Kevin Starr calls the Golden Gate Bridge America’s greatest bridge. It’s a debatable point. There is, for example, the Brooklyn Bridge, which Starr acknowledges has inspired far more great art (but fewer movies) than the bridge he says “embodies a beauty at once useful and transcendent.”

But Starr may be biased. He is a native San Franciscan, the author of the monumental seven-volume history of California collectively called Americans and the California Dream and the foremost public intellectual in the state. He is also a highly regarded scholar, and as a scholar he sees the bridge not just as a remarkably graceful engineering marvel but also as a text to be interpreted and contextualized. He says, for example, that the bridge “announced to the world something important about the American imagination and the American stewardship of the continent, at its best,” and elsewhere compares it to the Parthenon, “Platonic in its perfection.”

This is interesting to a point. But the book is at its absolute best in the middle chapters when Starr steps down from Olympus and gives us the nuts and bolts of the building of the bridge. Starr was once California’s state librarian and knows well the ins and outs of its contentious politics. His account of the turf and money battles surrounding the making of the bridge—and of the fragile or Napoleonic egos of the bridge’s proponents and opponents—is shrewd and gripping. Even better is his compact account of the actual construction.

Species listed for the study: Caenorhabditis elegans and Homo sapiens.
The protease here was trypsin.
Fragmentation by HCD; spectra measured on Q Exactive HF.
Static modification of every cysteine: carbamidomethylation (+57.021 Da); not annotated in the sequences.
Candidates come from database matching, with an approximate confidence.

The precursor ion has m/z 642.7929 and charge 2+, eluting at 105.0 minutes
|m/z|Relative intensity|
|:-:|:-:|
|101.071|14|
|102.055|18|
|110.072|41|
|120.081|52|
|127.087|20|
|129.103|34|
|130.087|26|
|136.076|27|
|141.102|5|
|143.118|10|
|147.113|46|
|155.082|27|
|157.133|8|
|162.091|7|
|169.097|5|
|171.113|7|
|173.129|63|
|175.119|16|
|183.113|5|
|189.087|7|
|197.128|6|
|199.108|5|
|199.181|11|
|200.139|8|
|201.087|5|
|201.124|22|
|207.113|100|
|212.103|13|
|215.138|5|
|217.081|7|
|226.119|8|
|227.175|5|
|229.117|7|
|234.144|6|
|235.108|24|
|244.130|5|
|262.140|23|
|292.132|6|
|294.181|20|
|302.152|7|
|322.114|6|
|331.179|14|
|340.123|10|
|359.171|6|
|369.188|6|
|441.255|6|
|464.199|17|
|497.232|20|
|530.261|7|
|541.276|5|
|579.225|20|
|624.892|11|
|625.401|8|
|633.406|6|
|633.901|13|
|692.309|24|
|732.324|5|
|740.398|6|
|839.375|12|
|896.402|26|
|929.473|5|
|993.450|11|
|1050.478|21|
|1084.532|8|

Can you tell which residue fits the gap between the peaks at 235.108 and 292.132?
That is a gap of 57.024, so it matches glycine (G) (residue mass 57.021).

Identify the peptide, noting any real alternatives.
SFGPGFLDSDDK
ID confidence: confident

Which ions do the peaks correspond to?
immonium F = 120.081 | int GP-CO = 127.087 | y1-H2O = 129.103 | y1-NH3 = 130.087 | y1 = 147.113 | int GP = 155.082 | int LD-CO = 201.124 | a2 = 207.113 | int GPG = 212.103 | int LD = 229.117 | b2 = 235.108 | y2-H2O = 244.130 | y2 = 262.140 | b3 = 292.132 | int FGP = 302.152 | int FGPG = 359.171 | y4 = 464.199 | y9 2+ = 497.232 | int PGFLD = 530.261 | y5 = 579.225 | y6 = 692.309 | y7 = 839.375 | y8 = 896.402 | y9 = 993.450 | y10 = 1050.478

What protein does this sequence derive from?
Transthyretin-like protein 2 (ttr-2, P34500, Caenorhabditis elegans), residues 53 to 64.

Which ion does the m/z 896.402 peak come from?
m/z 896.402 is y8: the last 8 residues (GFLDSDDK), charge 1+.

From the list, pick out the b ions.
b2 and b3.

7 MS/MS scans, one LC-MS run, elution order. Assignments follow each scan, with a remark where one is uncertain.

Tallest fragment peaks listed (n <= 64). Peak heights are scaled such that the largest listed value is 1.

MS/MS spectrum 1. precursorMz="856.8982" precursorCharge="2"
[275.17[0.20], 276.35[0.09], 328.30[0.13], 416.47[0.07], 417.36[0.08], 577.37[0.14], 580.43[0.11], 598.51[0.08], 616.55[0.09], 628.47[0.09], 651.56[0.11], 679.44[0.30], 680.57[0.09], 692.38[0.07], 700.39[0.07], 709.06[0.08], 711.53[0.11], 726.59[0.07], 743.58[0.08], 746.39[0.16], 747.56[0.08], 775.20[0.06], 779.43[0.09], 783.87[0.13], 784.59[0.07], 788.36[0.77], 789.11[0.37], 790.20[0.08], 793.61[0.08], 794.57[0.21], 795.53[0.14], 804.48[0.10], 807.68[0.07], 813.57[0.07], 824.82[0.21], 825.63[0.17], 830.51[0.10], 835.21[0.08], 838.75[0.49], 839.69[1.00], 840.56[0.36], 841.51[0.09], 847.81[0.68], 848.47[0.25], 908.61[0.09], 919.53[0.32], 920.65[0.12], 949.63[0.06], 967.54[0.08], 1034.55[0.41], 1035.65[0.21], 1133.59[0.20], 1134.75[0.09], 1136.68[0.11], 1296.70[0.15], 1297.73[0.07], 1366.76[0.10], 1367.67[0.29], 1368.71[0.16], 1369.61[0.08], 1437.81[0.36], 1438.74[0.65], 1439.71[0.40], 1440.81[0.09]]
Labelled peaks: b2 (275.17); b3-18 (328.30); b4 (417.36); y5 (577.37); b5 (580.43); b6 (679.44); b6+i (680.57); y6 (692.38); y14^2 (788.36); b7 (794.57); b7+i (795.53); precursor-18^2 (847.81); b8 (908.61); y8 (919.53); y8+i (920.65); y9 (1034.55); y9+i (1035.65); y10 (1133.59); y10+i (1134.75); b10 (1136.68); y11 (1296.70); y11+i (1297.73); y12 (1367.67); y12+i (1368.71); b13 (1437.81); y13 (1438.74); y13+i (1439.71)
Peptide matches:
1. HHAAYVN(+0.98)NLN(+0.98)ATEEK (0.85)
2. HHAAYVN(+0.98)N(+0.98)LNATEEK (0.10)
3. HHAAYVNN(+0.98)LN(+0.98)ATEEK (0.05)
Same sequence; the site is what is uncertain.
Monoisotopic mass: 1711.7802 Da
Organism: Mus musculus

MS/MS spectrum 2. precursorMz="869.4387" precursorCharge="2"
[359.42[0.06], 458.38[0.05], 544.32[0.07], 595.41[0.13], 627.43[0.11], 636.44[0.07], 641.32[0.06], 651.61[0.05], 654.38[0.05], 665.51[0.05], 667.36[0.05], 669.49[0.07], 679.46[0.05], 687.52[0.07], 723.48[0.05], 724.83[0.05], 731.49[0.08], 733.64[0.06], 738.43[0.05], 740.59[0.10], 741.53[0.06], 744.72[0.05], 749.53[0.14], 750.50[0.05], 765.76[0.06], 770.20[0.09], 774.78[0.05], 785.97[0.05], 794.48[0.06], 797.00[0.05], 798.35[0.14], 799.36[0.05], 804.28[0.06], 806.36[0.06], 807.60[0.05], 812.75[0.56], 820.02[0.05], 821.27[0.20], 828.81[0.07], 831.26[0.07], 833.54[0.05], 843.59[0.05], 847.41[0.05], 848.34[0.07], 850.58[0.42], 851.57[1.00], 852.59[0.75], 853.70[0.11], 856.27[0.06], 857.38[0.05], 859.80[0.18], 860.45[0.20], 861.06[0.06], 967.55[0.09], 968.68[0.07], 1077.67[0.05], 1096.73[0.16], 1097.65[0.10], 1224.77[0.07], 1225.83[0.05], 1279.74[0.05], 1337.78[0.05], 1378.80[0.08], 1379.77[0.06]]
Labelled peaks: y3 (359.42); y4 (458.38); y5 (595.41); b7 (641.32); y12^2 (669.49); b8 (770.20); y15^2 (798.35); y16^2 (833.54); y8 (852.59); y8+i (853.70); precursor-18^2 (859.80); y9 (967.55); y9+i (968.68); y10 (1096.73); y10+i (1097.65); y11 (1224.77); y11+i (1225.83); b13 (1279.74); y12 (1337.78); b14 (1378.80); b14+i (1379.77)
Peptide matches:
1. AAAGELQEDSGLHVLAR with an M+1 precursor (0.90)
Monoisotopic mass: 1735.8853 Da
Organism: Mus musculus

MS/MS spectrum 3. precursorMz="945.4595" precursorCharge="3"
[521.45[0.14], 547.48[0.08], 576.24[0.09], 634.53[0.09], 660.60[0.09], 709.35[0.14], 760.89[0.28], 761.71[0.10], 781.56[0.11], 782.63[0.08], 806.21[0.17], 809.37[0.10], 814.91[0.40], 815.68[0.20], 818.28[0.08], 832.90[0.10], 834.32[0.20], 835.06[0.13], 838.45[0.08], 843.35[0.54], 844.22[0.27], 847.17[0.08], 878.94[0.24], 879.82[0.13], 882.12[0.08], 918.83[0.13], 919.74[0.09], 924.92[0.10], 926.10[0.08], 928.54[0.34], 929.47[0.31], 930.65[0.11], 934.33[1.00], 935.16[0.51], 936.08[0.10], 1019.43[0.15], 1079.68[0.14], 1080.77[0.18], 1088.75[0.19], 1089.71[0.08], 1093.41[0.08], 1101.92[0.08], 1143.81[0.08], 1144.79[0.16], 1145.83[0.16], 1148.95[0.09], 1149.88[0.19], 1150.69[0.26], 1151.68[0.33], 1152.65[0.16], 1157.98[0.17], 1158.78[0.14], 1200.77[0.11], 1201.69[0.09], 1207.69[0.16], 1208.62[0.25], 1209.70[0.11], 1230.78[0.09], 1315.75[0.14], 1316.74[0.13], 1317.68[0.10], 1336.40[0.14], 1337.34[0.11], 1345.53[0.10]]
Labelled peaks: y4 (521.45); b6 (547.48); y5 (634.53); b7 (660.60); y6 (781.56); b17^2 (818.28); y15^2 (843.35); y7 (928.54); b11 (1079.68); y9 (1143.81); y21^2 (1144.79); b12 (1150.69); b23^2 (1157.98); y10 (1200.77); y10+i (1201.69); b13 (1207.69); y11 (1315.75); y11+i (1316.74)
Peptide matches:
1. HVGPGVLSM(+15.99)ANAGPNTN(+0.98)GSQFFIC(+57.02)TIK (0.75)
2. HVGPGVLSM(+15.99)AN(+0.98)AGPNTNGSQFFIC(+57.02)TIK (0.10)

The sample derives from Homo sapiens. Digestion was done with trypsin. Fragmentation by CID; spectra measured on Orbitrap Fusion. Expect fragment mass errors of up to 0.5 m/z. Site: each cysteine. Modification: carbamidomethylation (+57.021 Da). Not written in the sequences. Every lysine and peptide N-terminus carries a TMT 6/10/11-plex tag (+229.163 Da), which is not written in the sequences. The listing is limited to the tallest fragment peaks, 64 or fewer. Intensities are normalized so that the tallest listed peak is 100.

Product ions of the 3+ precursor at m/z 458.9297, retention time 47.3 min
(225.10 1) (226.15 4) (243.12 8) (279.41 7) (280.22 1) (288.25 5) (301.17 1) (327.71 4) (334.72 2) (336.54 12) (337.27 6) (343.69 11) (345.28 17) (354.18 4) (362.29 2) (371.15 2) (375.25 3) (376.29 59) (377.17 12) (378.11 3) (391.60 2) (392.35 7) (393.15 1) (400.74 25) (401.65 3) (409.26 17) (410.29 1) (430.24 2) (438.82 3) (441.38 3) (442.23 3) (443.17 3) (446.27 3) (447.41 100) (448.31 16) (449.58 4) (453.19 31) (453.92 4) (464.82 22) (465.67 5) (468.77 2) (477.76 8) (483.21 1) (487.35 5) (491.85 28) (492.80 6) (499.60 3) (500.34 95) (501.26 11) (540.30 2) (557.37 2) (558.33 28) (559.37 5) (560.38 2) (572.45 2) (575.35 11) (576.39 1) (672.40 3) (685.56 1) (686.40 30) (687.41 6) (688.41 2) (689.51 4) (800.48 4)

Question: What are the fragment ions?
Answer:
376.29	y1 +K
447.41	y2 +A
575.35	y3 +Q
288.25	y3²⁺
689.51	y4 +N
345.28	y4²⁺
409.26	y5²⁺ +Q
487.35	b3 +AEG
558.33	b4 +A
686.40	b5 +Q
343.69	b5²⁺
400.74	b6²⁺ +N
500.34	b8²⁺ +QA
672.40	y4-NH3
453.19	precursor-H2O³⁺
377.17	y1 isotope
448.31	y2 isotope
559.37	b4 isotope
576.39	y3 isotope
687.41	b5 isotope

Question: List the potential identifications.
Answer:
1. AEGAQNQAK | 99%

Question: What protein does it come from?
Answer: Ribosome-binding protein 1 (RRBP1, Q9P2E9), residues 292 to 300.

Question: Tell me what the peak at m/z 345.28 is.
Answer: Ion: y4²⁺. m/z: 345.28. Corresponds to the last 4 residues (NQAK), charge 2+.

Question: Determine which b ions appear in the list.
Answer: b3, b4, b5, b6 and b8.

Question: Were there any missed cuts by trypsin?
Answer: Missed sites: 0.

Starr has seemingly read everything about the bridge and proves himself a master of synthesis and selection. He sprinkles his account with fascinating nuggets of information. Who knew, for example, that the bridge, completed in May 1937, was delayed because the War Department feared it would threaten military navigation? Or that its construction manager established the hard-hat requirement that would become standard in the construction industry—and also provided his men with sauerkraut juice to kill their Monday-morning hangovers (which did not become a standard)? Starr even devotes a chapter to suicides from the bridge, not just because this is part of its renown, but because a suicide barrier is at the center of a very contentious contemporary political fight.

Starr’s occasionally plodding prose does not always equal the grandeur of the bridge he celebrates. But his slender Golden Gate is surely the best compact account of this American icon currently in print.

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